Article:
About 90% of all federal student loans today are assigned to one of the Big Four servicers, which are Great Lakes, FedLoan Servicing, Navient, and Nelnet. Unfortunately, three of these servicers are also among the most hated according to complaint statistics. Navient, FedLoan Servicing, and Nelnet received 1,027 complaints per million serviced accounts during the previous year. You may have seen news about the Navient lawsuit, and that they are facing six lawsuits alleging illegally cheating borrowers out of repayment rights through shortcuts and deception.
Being assigned to Great Lakes will not be the perfect experience, either. However, as far as the other servicers are concerned, Great Lakes is your best bet for a service provider in the country. It only received 36 complaints per one million customers last year.
Aside from the Big Four, there are also five nonprofit servicers: Cornerstone, Granite State, HESC, MOHELA, and OSLA. These servicers vary when it comes to customer satisfaction, but the more favored ones seem to be OSLA, Granite State, and HESC. If you want to learn how to get in contact with your student loan servicer, you can see this post here.
Is There a Way to Choose Loan Servicers?
If you are fed up with the federal loan servicer assigned to you, you have the option to get another servicer. However, you can only do so by choosing any of the two options:
- Consolidation – This will allow you to apply for a new student loan and combine it with your existing credit. It’s an option that lowers the monthly payments but extends the loan term. However, this will also require you to pay bigger interest over time.
- Refinance – This will allow you to get a new student loan, but from a private lender. Your existing federal loan will be transferred to a private lender, such as a bank or a loan union. Remember that private lenders generally have higher interest rates and more strict payment schemes so it’s best to think about it.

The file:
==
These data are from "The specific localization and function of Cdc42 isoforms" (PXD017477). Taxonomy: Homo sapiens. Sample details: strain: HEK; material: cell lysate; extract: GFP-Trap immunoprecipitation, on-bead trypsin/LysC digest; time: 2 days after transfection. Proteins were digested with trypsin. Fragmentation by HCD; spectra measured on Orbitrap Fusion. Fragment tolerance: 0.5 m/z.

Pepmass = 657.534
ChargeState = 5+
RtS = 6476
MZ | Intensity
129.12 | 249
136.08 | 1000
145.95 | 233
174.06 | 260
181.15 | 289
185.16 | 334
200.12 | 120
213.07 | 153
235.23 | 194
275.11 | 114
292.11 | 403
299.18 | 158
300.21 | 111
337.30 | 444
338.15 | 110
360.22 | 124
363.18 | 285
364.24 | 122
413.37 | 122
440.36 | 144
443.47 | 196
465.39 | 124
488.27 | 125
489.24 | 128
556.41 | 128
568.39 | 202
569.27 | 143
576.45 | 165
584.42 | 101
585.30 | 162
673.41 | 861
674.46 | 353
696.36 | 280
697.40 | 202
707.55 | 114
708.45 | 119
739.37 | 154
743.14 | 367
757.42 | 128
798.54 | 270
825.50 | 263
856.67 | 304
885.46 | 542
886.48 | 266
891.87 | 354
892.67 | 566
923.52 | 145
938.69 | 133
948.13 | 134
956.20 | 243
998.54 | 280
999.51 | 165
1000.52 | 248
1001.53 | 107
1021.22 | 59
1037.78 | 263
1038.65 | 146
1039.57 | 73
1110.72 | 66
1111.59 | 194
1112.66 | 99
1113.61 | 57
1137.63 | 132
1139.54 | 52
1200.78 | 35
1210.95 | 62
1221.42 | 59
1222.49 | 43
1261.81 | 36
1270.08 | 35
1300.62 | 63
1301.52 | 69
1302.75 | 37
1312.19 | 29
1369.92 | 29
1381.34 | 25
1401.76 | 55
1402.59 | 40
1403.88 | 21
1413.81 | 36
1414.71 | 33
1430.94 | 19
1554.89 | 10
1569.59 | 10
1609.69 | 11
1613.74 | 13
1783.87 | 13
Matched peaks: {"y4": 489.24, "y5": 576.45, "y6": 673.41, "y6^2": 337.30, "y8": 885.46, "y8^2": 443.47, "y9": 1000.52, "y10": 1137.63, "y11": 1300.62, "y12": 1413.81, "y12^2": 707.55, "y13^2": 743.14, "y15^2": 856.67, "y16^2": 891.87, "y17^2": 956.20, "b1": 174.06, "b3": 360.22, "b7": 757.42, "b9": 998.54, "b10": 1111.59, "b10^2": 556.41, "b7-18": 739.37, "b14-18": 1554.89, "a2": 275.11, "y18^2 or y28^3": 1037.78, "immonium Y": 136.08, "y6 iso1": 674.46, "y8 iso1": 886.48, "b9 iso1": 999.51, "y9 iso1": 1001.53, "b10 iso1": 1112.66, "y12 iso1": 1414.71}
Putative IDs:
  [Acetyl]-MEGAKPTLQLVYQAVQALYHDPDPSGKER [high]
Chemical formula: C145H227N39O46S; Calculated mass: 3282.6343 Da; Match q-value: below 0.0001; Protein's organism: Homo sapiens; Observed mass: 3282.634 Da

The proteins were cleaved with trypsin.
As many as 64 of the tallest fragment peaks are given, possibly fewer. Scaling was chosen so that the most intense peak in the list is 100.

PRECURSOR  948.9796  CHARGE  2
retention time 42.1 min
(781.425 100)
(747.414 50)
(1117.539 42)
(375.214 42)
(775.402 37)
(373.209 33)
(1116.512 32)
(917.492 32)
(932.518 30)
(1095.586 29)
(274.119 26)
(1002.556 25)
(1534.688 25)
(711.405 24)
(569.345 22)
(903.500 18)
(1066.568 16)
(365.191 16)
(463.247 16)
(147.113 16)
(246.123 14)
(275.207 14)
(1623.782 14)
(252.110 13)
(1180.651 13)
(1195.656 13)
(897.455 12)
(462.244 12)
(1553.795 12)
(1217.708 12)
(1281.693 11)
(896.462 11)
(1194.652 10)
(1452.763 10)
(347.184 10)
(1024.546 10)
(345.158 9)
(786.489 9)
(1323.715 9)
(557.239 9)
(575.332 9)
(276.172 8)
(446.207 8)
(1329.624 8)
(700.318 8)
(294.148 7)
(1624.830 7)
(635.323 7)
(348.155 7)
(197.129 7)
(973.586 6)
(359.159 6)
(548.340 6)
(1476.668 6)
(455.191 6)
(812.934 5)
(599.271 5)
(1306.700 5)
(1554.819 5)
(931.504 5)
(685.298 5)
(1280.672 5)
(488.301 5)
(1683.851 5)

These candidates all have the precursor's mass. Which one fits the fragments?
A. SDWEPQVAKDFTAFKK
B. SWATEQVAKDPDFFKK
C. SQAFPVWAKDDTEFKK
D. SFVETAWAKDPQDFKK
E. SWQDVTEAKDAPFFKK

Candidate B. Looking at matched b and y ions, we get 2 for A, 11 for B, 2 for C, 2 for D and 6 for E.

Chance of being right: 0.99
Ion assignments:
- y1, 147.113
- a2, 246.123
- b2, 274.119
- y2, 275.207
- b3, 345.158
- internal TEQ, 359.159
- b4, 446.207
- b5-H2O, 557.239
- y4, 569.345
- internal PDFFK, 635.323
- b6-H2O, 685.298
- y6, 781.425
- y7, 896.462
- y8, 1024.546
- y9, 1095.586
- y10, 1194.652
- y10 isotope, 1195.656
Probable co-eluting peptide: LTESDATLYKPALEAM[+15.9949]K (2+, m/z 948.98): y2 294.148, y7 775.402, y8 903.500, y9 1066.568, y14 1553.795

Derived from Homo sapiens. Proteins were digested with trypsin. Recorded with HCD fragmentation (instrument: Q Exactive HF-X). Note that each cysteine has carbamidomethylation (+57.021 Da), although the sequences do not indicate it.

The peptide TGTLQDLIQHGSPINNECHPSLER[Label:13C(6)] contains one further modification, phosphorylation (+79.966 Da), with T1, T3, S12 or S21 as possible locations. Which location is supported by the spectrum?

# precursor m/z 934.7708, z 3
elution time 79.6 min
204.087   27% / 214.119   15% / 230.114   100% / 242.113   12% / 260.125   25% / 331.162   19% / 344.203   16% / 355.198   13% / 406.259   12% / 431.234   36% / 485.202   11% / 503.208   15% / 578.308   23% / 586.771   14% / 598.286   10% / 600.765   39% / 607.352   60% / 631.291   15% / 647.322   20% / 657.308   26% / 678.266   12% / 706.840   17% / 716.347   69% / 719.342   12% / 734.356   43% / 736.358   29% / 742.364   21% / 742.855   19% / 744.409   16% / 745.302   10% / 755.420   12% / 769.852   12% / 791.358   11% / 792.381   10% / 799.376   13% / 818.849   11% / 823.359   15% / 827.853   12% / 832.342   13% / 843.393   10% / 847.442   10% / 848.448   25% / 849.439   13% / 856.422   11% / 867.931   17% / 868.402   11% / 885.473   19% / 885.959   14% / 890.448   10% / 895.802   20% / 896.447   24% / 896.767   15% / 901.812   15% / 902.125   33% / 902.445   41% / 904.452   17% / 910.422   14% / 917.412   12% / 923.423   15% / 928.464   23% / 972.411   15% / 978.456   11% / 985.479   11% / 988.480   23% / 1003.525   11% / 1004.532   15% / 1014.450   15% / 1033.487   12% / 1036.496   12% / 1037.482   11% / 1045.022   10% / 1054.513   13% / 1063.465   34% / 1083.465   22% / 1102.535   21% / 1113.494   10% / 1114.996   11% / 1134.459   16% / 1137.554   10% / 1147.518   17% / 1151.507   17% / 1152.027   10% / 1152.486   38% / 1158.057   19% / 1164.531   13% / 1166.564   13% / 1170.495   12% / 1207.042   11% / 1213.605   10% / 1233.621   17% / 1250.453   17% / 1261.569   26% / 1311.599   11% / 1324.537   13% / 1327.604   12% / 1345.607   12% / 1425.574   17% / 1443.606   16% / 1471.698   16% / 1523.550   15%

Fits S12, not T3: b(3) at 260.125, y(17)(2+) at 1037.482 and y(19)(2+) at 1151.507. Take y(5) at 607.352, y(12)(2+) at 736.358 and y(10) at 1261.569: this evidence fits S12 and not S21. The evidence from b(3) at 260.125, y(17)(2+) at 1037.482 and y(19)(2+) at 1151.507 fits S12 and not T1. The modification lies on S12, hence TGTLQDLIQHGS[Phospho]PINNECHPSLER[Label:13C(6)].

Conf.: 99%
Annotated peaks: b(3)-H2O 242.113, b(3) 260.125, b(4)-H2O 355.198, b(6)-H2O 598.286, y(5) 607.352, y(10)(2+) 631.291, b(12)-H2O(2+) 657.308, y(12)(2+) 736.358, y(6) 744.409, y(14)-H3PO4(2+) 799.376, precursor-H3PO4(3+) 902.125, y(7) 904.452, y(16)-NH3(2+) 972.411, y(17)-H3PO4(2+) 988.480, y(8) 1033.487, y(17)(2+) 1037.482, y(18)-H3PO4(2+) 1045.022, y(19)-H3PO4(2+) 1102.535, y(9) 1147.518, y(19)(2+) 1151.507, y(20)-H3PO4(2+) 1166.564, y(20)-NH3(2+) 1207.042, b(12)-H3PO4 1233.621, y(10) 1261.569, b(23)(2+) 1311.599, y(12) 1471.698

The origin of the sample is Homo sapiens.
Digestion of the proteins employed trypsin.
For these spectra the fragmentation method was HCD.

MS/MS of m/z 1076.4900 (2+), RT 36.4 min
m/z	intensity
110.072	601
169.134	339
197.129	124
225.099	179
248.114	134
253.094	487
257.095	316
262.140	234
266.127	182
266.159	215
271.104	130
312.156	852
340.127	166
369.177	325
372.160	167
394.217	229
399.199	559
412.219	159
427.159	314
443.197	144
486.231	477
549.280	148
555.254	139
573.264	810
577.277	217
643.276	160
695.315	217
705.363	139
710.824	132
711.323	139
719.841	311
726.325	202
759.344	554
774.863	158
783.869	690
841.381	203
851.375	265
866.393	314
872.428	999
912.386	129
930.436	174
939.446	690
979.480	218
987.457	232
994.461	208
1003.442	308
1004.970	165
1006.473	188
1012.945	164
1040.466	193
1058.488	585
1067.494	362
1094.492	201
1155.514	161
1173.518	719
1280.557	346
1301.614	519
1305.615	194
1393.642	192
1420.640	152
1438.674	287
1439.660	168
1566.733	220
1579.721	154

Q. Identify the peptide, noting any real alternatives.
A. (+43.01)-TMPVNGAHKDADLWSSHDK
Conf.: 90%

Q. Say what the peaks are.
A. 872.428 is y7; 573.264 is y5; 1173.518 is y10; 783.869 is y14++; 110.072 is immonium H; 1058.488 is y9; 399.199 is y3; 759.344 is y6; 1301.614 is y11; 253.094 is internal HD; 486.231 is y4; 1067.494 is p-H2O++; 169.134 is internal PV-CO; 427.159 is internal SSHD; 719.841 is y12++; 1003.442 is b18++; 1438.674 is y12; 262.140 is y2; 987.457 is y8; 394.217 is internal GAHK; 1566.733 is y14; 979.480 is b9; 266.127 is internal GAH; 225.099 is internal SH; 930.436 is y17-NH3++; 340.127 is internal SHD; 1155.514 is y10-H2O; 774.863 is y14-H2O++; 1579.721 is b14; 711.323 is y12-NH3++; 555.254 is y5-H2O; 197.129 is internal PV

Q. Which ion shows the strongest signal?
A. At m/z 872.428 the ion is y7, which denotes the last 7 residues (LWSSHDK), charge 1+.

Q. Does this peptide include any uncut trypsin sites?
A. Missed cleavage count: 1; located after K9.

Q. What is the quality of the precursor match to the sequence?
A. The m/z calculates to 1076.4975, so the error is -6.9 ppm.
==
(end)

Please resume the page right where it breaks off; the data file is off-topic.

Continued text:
Whether you’re assigned to a good-rated or bad-rated loan servicer, it is entirely up to you whether you’ll be able to cover the monthly payments or not. Some customers blame servicers when, in fact, it was entirely their fault that they failed to stay updated with their debts.
It will take discipline maintaining a good relationship with money, so you can dictate what it can do for you, and not the other way around. Successful financial management cannot be achieved right away—it takes constant self-control to make paying off your loan a priority. Never treat your credit as a liability, but rather an investment for your education.
If you think you can’t handle federal student loans, you can always consider getting a scholarship. You can check with the college you are enrolling in, state and federal agencies, foundations, religious and education groups, or even your parents’ employers for opportunities. Most scholarships are merit-based or by achieving specific academic standards, while some are based on financial necessity.
AJ Balois is a Content Manager at BPI-Philam, a bancassurance company, based in the Philippines. She’s been working in the banking and insurance industry for seven years. Upon realizing the power of being financially literate, AJ promised to share her knowledge through informative and educational content.